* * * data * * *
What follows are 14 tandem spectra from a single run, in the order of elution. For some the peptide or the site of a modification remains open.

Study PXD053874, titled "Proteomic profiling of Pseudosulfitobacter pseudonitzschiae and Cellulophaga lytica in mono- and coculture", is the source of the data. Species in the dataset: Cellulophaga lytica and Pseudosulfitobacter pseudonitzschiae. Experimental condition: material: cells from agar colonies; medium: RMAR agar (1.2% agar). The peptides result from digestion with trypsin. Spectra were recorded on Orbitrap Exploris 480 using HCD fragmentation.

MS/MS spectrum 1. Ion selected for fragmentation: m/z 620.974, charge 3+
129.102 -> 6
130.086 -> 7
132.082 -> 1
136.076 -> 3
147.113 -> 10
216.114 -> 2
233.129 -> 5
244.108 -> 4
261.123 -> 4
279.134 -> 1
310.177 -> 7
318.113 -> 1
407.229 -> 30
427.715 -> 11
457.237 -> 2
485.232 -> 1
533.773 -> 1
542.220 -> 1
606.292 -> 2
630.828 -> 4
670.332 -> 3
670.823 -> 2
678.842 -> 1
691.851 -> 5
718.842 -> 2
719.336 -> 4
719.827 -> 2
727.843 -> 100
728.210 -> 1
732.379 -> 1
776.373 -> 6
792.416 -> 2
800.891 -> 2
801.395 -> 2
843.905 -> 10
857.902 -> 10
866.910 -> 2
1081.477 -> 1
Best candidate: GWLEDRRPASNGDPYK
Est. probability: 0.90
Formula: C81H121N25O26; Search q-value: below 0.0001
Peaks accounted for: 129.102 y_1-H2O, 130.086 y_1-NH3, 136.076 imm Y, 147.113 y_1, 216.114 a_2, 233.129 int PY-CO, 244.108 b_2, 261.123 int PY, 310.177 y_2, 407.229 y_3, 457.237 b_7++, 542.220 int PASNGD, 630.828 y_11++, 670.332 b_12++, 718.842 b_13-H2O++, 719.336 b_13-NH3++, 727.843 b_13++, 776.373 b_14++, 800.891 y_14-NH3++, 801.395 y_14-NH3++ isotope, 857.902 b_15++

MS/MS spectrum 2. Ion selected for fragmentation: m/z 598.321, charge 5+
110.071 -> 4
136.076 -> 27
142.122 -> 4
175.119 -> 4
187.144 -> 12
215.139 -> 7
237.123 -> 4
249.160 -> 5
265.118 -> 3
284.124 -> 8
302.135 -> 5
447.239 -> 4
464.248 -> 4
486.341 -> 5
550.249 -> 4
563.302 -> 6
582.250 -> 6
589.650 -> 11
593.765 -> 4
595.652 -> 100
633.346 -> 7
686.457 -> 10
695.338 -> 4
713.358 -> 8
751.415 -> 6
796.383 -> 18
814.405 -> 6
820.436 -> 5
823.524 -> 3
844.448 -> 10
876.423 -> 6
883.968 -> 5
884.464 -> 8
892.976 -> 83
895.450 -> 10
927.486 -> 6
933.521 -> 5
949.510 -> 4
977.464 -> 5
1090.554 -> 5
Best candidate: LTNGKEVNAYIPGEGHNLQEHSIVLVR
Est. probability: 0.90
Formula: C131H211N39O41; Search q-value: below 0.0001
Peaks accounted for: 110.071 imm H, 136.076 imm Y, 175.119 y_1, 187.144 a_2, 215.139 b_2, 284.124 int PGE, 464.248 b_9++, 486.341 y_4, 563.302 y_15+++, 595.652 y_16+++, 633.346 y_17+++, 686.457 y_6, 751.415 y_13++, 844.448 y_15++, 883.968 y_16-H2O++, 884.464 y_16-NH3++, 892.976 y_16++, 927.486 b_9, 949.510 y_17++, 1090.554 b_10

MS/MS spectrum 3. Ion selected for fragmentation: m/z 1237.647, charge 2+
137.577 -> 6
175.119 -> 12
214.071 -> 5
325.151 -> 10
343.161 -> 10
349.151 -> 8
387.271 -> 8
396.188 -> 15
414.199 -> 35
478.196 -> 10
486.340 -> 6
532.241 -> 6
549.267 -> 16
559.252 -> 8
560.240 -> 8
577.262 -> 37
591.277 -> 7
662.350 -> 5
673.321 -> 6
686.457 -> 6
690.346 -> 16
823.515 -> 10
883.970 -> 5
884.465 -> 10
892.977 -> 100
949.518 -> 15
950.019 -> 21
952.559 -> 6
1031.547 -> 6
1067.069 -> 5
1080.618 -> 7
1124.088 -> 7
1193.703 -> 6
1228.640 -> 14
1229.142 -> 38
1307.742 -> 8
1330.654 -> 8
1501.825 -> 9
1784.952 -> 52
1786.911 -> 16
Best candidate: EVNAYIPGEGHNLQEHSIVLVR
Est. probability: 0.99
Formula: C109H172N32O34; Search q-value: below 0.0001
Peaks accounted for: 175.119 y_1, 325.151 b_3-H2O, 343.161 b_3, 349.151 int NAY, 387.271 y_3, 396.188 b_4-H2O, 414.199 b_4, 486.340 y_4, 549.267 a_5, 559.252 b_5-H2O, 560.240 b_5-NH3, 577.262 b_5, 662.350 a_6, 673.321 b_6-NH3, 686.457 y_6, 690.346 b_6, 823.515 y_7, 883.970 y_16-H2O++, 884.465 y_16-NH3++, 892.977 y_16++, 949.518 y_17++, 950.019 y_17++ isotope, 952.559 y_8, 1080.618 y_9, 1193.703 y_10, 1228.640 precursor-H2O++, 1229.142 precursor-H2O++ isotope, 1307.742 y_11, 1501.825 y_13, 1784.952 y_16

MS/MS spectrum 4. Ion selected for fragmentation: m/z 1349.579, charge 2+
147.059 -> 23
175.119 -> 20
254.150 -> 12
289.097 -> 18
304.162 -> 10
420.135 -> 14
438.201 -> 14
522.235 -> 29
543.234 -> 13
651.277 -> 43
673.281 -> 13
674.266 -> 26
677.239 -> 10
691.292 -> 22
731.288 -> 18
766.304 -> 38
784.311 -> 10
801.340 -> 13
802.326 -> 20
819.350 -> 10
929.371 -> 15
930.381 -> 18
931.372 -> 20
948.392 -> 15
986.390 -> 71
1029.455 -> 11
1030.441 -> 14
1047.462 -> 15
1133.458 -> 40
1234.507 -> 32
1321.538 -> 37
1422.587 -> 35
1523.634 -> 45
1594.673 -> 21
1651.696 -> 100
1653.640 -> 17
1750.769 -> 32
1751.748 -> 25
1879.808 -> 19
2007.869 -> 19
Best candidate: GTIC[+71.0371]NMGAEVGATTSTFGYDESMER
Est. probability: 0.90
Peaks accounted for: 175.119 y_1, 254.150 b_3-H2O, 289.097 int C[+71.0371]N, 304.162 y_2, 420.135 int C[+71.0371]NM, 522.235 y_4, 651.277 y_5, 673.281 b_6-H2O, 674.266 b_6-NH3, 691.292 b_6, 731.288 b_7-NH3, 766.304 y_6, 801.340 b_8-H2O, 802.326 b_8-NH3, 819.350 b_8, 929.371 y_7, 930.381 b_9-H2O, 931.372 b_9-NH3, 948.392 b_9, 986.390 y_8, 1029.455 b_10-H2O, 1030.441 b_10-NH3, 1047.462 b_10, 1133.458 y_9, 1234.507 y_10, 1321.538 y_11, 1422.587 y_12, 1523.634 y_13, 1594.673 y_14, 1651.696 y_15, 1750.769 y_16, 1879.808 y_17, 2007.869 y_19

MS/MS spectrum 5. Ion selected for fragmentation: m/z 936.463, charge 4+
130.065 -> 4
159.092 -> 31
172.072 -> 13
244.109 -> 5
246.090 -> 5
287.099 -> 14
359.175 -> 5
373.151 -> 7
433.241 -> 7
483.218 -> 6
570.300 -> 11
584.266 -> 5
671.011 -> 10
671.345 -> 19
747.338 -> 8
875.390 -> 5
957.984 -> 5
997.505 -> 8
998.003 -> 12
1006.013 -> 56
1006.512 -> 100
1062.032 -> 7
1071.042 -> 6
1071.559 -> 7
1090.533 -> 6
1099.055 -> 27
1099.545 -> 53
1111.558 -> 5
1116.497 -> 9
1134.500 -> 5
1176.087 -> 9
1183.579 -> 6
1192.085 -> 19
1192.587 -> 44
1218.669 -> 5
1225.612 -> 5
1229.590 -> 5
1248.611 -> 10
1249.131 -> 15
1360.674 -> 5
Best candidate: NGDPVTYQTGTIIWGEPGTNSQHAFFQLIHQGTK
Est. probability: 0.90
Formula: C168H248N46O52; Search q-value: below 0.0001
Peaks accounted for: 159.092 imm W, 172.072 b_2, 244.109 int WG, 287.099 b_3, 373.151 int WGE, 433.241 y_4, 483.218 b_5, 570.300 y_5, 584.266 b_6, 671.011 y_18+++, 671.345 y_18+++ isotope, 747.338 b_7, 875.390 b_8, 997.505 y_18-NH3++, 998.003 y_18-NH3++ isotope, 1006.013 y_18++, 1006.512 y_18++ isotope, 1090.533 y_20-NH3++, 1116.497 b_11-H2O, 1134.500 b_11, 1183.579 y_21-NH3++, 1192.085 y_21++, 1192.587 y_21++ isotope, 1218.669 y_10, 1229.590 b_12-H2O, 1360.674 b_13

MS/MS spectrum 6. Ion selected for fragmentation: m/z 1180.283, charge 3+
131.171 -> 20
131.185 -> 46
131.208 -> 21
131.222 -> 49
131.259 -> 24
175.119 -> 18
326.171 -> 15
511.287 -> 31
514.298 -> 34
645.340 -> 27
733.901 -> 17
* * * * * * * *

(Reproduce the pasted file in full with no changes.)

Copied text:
What follows are 14 tandem spectra from a single run, in the order of elution. For some the peptide or the site of a modification remains open.

Study PXD053874, titled "Proteomic profiling of Pseudosulfitobacter pseudonitzschiae and Cellulophaga lytica in mono- and coculture", is the source of the data. Species in the dataset: Cellulophaga lytica and Pseudosulfitobacter pseudonitzschiae. Experimental condition: material: cells from agar colonies; medium: RMAR agar (1.2% agar). The peptides result from digestion with trypsin. Spectra were recorded on Orbitrap Exploris 480 using HCD fragmentation.

MS/MS spectrum 1. Ion selected for fragmentation: m/z 620.974, charge 3+
129.102 -> 6
130.086 -> 7
132.082 -> 1
136.076 -> 3
147.113 -> 10
216.114 -> 2
233.129 -> 5
244.108 -> 4
261.123 -> 4
279.134 -> 1
310.177 -> 7
318.113 -> 1
407.229 -> 30
427.715 -> 11
457.237 -> 2
485.232 -> 1
533.773 -> 1
542.220 -> 1
606.292 -> 2
630.828 -> 4
670.332 -> 3
670.823 -> 2
678.842 -> 1
691.851 -> 5
718.842 -> 2
719.336 -> 4
719.827 -> 2
727.843 -> 100
728.210 -> 1
732.379 -> 1
776.373 -> 6
792.416 -> 2
800.891 -> 2
801.395 -> 2
843.905 -> 10
857.902 -> 10
866.910 -> 2
1081.477 -> 1
Best candidate: GWLEDRRPASNGDPYK
Est. probability: 0.90
Formula: C81H121N25O26; Search q-value: below 0.0001
Peaks accounted for: 129.102 y_1-H2O, 130.086 y_1-NH3, 136.076 imm Y, 147.113 y_1, 216.114 a_2, 233.129 int PY-CO, 244.108 b_2, 261.123 int PY, 310.177 y_2, 407.229 y_3, 457.237 b_7++, 542.220 int PASNGD, 630.828 y_11++, 670.332 b_12++, 718.842 b_13-H2O++, 719.336 b_13-NH3++, 727.843 b_13++, 776.373 b_14++, 800.891 y_14-NH3++, 801.395 y_14-NH3++ isotope, 857.902 b_15++

MS/MS spectrum 2. Ion selected for fragmentation: m/z 598.321, charge 5+
110.071 -> 4
136.076 -> 27
142.122 -> 4
175.119 -> 4
187.144 -> 12
215.139 -> 7
237.123 -> 4
249.160 -> 5
265.118 -> 3
284.124 -> 8
302.135 -> 5
447.239 -> 4
464.248 -> 4
486.341 -> 5
550.249 -> 4
563.302 -> 6
582.250 -> 6
589.650 -> 11
593.765 -> 4
595.652 -> 100
633.346 -> 7
686.457 -> 10
695.338 -> 4
713.358 -> 8
751.415 -> 6
796.383 -> 18
814.405 -> 6
820.436 -> 5
823.524 -> 3
844.448 -> 10
876.423 -> 6
883.968 -> 5
884.464 -> 8
892.976 -> 83
895.450 -> 10
927.486 -> 6
933.521 -> 5
949.510 -> 4
977.464 -> 5
1090.554 -> 5
Best candidate: LTNGKEVNAYIPGEGHNLQEHSIVLVR
Est. probability: 0.90
Formula: C131H211N39O41; Search q-value: below 0.0001
Peaks accounted for: 110.071 imm H, 136.076 imm Y, 175.119 y_1, 187.144 a_2, 215.139 b_2, 284.124 int PGE, 464.248 b_9++, 486.341 y_4, 563.302 y_15+++, 595.652 y_16+++, 633.346 y_17+++, 686.457 y_6, 751.415 y_13++, 844.448 y_15++, 883.968 y_16-H2O++, 884.464 y_16-NH3++, 892.976 y_16++, 927.486 b_9, 949.510 y_17++, 1090.554 b_10

MS/MS spectrum 3. Ion selected for fragmentation: m/z 1237.647, charge 2+
137.577 -> 6
175.119 -> 12
214.071 -> 5
325.151 -> 10
343.161 -> 10
349.151 -> 8
387.271 -> 8
396.188 -> 15
414.199 -> 35
478.196 -> 10
486.340 -> 6
532.241 -> 6
549.267 -> 16
559.252 -> 8
560.240 -> 8
577.262 -> 37
591.277 -> 7
662.350 -> 5
673.321 -> 6
686.457 -> 6
690.346 -> 16
823.515 -> 10
883.970 -> 5
884.465 -> 10
892.977 -> 100
949.518 -> 15
950.019 -> 21
952.559 -> 6
1031.547 -> 6
1067.069 -> 5
1080.618 -> 7
1124.088 -> 7
1193.703 -> 6
1228.640 -> 14
1229.142 -> 38
1307.742 -> 8
1330.654 -> 8
1501.825 -> 9
1784.952 -> 52
1786.911 -> 16
Best candidate: EVNAYIPGEGHNLQEHSIVLVR
Est. probability: 0.99
Formula: C109H172N32O34; Search q-value: below 0.0001
Peaks accounted for: 175.119 y_1, 325.151 b_3-H2O, 343.161 b_3, 349.151 int NAY, 387.271 y_3, 396.188 b_4-H2O, 414.199 b_4, 486.340 y_4, 549.267 a_5, 559.252 b_5-H2O, 560.240 b_5-NH3, 577.262 b_5, 662.350 a_6, 673.321 b_6-NH3, 686.457 y_6, 690.346 b_6, 823.515 y_7, 883.970 y_16-H2O++, 884.465 y_16-NH3++, 892.977 y_16++, 949.518 y_17++, 950.019 y_17++ isotope, 952.559 y_8, 1080.618 y_9, 1193.703 y_10, 1228.640 precursor-H2O++, 1229.142 precursor-H2O++ isotope, 1307.742 y_11, 1501.825 y_13, 1784.952 y_16

MS/MS spectrum 4. Ion selected for fragmentation: m/z 1349.579, charge 2+
147.059 -> 23
175.119 -> 20
254.150 -> 12
289.097 -> 18
304.162 -> 10
420.135 -> 14
438.201 -> 14
522.235 -> 29
543.234 -> 13
651.277 -> 43
673.281 -> 13
674.266 -> 26
677.239 -> 10
691.292 -> 22
731.288 -> 18
766.304 -> 38
784.311 -> 10
801.340 -> 13
802.326 -> 20
819.350 -> 10
929.371 -> 15
930.381 -> 18
931.372 -> 20
948.392 -> 15
986.390 -> 71
1029.455 -> 11
1030.441 -> 14
1047.462 -> 15
1133.458 -> 40
1234.507 -> 32
1321.538 -> 37
1422.587 -> 35
1523.634 -> 45
1594.673 -> 21
1651.696 -> 100
1653.640 -> 17
1750.769 -> 32
1751.748 -> 25
1879.808 -> 19
2007.869 -> 19
Best candidate: GTIC[+71.0371]NMGAEVGATTSTFGYDESMER
Est. probability: 0.90
Peaks accounted for: 175.119 y_1, 254.150 b_3-H2O, 289.097 int C[+71.0371]N, 304.162 y_2, 420.135 int C[+71.0371]NM, 522.235 y_4, 651.277 y_5, 673.281 b_6-H2O, 674.266 b_6-NH3, 691.292 b_6, 731.288 b_7-NH3, 766.304 y_6, 801.340 b_8-H2O, 802.326 b_8-NH3, 819.350 b_8, 929.371 y_7, 930.381 b_9-H2O, 931.372 b_9-NH3, 948.392 b_9, 986.390 y_8, 1029.455 b_10-H2O, 1030.441 b_10-NH3, 1047.462 b_10, 1133.458 y_9, 1234.507 y_10, 1321.538 y_11, 1422.587 y_12, 1523.634 y_13, 1594.673 y_14, 1651.696 y_15, 1750.769 y_16, 1879.808 y_17, 2007.869 y_19

MS/MS spectrum 5. Ion selected for fragmentation: m/z 936.463, charge 4+
130.065 -> 4
159.092 -> 31
172.072 -> 13
244.109 -> 5
246.090 -> 5
287.099 -> 14
359.175 -> 5
373.151 -> 7
433.241 -> 7
483.218 -> 6
570.300 -> 11
584.266 -> 5
671.011 -> 10
671.345 -> 19
747.338 -> 8
875.390 -> 5
957.984 -> 5
997.505 -> 8
998.003 -> 12
1006.013 -> 56
1006.512 -> 100
1062.032 -> 7
1071.042 -> 6
1071.559 -> 7
1090.533 -> 6
1099.055 -> 27
1099.545 -> 53
1111.558 -> 5
1116.497 -> 9
1134.500 -> 5
1176.087 -> 9
1183.579 -> 6
1192.085 -> 19
1192.587 -> 44
1218.669 -> 5
1225.612 -> 5
1229.590 -> 5
1248.611 -> 10
1249.131 -> 15
1360.674 -> 5
Best candidate: NGDPVTYQTGTIIWGEPGTNSQHAFFQLIHQGTK
Est. probability: 0.90
Formula: C168H248N46O52; Search q-value: below 0.0001
Peaks accounted for: 159.092 imm W, 172.072 b_2, 244.109 int WG, 287.099 b_3, 373.151 int WGE, 433.241 y_4, 483.218 b_5, 570.300 y_5, 584.266 b_6, 671.011 y_18+++, 671.345 y_18+++ isotope, 747.338 b_7, 875.390 b_8, 997.505 y_18-NH3++, 998.003 y_18-NH3++ isotope, 1006.013 y_18++, 1006.512 y_18++ isotope, 1090.533 y_20-NH3++, 1116.497 b_11-H2O, 1134.500 b_11, 1183.579 y_21-NH3++, 1192.085 y_21++, 1192.587 y_21++ isotope, 1218.669 y_10, 1229.590 b_12-H2O, 1360.674 b_13

MS/MS spectrum 6. Ion selected for fragmentation: m/z 1180.283, charge 3+
131.171 -> 20
131.185 -> 46
131.208 -> 21
131.222 -> 49
131.259 -> 24
175.119 -> 18
326.171 -> 15
511.287 -> 31
514.298 -> 34
645.340 -> 27
733.901 -> 17